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News Release

Wednesday, August 18, 2004
Contact: Michael Orenstein
Tel: 202-606-2402

"It Can Be Done: OPM Beats 45-Day Hiring Model"

OPM hires 278 people over nine months, to average 36 days per new employee

Washington, D.C. -- The U.S. Office of Personnel Management, consistent with guidance provided to agencies governmentwide, has overhauled its own internal processes to hire 278 employees over the course of nine months, at an average of 36 days per hire.

In a memorandum issued May 6, 2004, to the heads of departments and agencies, OPM Director Kay Coles James encouraged the governmentwide adoption of a 45-day hiring model developed in-house by HR policy experts and program officials. The model is now being used by managers and HR practitioners inside the agency, and as a result, OPM has clipped 16 days off the average time it takes to bring new employees onto its own rolls.

James is challenging other agencies to at least meet the 45-day model in order to better serve Americans seeking to join the civil service.

"Our results prove it can be done," said James. "We have hired 278 people into a variety of important occupations, and many of these quality hires have been assigned to work directly with federal agencies to revive and redesign their internal hiring practices. We are in a competition with the private sector for talent, and OPM is doing what it can to help agencies hire the very best job candidates."

The results of OPM's hiring efficiency were reported for the nine-month period beginning October 1, 2003, and ending June 30, 2004. The efforts of James, who is President George W. Bush's primary consultant on federal human resources issues, were the driving force behind results that reduced the agency's average hiring time to 36 days, down from 52 days in another nine-month period.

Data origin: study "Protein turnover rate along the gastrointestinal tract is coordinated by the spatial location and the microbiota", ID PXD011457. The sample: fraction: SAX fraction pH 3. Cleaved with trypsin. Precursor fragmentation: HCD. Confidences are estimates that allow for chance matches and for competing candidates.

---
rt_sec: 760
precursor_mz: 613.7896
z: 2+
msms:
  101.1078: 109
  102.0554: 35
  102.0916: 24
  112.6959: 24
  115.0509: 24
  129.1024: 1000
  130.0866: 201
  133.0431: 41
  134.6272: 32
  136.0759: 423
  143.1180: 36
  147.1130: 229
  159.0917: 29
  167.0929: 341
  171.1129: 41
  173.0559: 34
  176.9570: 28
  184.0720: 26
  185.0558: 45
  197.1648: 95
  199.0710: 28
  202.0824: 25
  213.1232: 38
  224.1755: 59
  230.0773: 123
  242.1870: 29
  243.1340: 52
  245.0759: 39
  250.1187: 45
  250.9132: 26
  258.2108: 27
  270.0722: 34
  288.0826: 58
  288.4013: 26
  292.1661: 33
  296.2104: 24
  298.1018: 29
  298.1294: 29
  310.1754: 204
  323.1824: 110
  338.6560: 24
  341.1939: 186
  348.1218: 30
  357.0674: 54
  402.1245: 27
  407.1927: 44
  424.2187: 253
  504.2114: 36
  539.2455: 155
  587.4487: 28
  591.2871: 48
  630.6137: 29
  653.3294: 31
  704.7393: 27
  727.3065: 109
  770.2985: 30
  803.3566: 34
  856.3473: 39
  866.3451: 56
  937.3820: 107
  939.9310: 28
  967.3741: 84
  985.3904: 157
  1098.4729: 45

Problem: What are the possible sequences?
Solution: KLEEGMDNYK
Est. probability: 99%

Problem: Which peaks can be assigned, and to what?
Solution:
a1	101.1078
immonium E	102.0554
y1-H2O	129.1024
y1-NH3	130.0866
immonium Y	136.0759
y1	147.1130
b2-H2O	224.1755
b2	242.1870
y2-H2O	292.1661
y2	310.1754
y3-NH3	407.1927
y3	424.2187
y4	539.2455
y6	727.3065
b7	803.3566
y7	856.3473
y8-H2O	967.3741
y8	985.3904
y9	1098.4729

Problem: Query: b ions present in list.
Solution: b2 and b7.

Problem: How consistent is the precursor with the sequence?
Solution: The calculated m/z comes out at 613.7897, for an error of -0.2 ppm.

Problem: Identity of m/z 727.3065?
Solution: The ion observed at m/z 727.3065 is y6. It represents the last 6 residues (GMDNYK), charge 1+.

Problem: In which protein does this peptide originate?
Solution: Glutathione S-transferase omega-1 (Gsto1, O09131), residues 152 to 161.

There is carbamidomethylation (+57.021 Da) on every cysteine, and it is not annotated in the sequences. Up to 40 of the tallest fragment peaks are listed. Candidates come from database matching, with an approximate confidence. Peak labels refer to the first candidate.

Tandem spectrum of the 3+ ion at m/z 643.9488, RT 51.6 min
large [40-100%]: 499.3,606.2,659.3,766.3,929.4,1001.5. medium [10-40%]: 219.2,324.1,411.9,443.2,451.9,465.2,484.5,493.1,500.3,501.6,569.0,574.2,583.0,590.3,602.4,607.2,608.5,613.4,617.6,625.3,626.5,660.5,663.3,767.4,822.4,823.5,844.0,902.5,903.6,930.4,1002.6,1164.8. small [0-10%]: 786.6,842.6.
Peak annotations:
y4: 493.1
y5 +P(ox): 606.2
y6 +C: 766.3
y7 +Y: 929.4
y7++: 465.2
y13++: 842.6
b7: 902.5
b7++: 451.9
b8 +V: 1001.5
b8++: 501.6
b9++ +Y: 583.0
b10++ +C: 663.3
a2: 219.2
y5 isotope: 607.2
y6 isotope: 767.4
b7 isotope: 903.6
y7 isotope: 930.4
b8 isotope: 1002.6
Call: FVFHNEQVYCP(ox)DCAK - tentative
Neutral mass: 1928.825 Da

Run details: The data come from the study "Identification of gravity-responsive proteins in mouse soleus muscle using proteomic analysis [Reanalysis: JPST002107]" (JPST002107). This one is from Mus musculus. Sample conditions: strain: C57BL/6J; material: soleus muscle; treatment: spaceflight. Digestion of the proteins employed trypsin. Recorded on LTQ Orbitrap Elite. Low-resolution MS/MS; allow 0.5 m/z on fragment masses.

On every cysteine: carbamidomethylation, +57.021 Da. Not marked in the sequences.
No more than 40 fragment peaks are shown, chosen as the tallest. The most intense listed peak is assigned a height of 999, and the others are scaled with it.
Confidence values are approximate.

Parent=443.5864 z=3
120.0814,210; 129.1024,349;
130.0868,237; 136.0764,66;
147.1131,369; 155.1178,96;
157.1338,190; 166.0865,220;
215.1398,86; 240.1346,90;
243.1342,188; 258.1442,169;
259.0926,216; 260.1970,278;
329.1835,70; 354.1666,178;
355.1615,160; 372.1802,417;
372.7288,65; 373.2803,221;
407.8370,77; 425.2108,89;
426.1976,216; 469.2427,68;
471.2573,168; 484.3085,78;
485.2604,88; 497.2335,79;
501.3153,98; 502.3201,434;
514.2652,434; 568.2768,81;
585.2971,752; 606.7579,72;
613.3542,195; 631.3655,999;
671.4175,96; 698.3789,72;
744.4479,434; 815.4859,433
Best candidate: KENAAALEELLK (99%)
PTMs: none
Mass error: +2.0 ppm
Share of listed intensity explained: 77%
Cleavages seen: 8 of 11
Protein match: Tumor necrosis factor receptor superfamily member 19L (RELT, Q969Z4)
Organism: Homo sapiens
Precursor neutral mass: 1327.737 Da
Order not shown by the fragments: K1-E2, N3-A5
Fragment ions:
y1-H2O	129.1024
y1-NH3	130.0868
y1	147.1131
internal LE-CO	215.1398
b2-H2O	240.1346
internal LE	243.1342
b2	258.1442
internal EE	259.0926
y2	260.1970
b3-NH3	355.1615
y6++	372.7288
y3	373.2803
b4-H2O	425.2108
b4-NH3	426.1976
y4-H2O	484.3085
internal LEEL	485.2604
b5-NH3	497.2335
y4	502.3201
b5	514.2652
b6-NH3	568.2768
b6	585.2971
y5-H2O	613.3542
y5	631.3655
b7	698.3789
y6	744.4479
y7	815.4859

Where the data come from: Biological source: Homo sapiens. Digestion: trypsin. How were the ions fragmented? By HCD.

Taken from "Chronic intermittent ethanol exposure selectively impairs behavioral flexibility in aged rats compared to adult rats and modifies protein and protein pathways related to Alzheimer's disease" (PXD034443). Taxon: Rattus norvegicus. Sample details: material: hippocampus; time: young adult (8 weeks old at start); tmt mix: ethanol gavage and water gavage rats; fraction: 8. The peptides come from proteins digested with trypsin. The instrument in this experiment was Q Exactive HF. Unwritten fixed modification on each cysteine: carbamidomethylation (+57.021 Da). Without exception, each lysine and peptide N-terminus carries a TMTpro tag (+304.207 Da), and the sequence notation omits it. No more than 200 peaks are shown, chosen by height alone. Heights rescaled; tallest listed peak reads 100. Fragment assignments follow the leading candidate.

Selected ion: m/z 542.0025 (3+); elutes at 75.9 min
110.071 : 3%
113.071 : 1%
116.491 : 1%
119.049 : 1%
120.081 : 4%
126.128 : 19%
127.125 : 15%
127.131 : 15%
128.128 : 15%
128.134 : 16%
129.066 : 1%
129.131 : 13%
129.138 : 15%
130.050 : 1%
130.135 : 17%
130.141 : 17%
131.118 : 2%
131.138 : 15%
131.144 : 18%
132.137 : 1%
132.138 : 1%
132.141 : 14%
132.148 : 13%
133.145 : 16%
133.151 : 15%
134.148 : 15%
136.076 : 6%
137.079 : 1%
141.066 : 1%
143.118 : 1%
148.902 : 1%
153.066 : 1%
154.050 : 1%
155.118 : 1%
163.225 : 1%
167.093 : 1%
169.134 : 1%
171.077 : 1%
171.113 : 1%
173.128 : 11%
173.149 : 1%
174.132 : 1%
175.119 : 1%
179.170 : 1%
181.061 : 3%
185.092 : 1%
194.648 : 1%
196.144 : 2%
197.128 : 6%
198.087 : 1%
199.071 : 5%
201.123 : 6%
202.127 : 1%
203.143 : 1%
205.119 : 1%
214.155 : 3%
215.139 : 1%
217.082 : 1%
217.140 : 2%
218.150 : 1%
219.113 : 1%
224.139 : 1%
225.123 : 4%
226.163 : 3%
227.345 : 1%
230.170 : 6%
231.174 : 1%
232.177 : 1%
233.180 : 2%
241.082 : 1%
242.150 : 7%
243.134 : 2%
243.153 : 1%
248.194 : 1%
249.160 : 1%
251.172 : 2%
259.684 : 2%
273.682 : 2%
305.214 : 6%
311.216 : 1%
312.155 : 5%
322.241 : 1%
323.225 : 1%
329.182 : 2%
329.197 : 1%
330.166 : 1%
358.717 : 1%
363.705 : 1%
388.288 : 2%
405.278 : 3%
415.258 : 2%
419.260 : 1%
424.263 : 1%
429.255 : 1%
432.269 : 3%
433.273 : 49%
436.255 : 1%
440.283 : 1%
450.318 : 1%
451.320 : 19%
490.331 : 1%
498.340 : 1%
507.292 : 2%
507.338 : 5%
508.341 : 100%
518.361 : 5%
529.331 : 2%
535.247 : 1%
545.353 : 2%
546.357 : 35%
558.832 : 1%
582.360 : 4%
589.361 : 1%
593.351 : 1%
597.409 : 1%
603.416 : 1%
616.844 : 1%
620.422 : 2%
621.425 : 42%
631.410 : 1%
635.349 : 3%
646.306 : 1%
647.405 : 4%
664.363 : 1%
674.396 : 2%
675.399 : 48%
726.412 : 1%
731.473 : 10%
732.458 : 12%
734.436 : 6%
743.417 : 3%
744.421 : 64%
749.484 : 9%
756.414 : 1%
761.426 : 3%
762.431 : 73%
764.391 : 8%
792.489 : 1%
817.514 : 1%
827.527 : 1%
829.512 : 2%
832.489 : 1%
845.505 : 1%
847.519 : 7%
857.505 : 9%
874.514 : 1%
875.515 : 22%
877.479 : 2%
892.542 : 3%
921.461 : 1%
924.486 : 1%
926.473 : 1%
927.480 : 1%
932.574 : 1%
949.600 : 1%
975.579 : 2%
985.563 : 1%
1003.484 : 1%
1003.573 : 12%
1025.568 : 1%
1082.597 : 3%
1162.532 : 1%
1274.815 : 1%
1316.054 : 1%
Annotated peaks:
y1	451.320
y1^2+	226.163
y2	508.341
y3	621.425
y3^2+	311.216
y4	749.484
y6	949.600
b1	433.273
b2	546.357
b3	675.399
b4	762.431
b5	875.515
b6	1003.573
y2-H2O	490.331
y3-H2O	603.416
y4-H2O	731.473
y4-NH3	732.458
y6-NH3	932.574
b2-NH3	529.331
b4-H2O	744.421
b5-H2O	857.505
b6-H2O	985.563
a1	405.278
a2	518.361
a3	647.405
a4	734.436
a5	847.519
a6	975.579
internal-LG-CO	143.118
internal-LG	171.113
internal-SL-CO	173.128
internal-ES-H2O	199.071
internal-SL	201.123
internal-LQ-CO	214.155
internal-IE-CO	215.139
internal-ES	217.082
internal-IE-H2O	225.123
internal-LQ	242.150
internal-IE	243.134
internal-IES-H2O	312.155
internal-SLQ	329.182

James credited the OPM professional staff for the accomplishment, citing partnerships of managers and hiring professionals who made intelligent use of various hiring flexibilities, where appropriate, particularly for mission-critical positions.

Under this up-tempo pace, the 278 individuals hired by OPM are employed as human resources specialists, human capital officers, policy analysts and facility infrastructure specialists.

In terms of OPM's 36-day timeline, "hiring time" is defined as beginning one day after a vacancy announcement closes and ending the day a job offer is made to an applicant.

"Individuals who want to perform public service are a special breed, and we must respect them as skilled and intelligent individuals who likely have other professional options," said James. "Without this appreciation and without our show of respect -- a large part of which can be measured in making fast decisions on their futures -- then we do them and the American taxpayer a disservice."

Over the past year, James, as Chair of the Chief Human Capital Officers Council, has urged -- and supported with technical assistance -- members of this body to implement a 45-day hiring model at their own agencies. In addition to the technical support of HR specialists, a position OPM has strengthened with its own new hires as a way to further serve agencies on this and other HR challenges, James issued in February 2004 a "Top-10" list of actions agencies can take to shorten hiring times.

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OPM leads and serves the Federal Government in enterprise human resources management by delivering policies and services to achieve a trusted, effective civilian workforce. By Empowering Excellence in Government through Great People, we provide leadership and support to U.S. agencies on issues including human resources policy and oversight, background investigations, federal employee benefits, retirement services, guidance on labor-management relations, and programs to improve workforce performance. For more information, visit or follow OPM on Twitter, Facebook, or LinkedIn.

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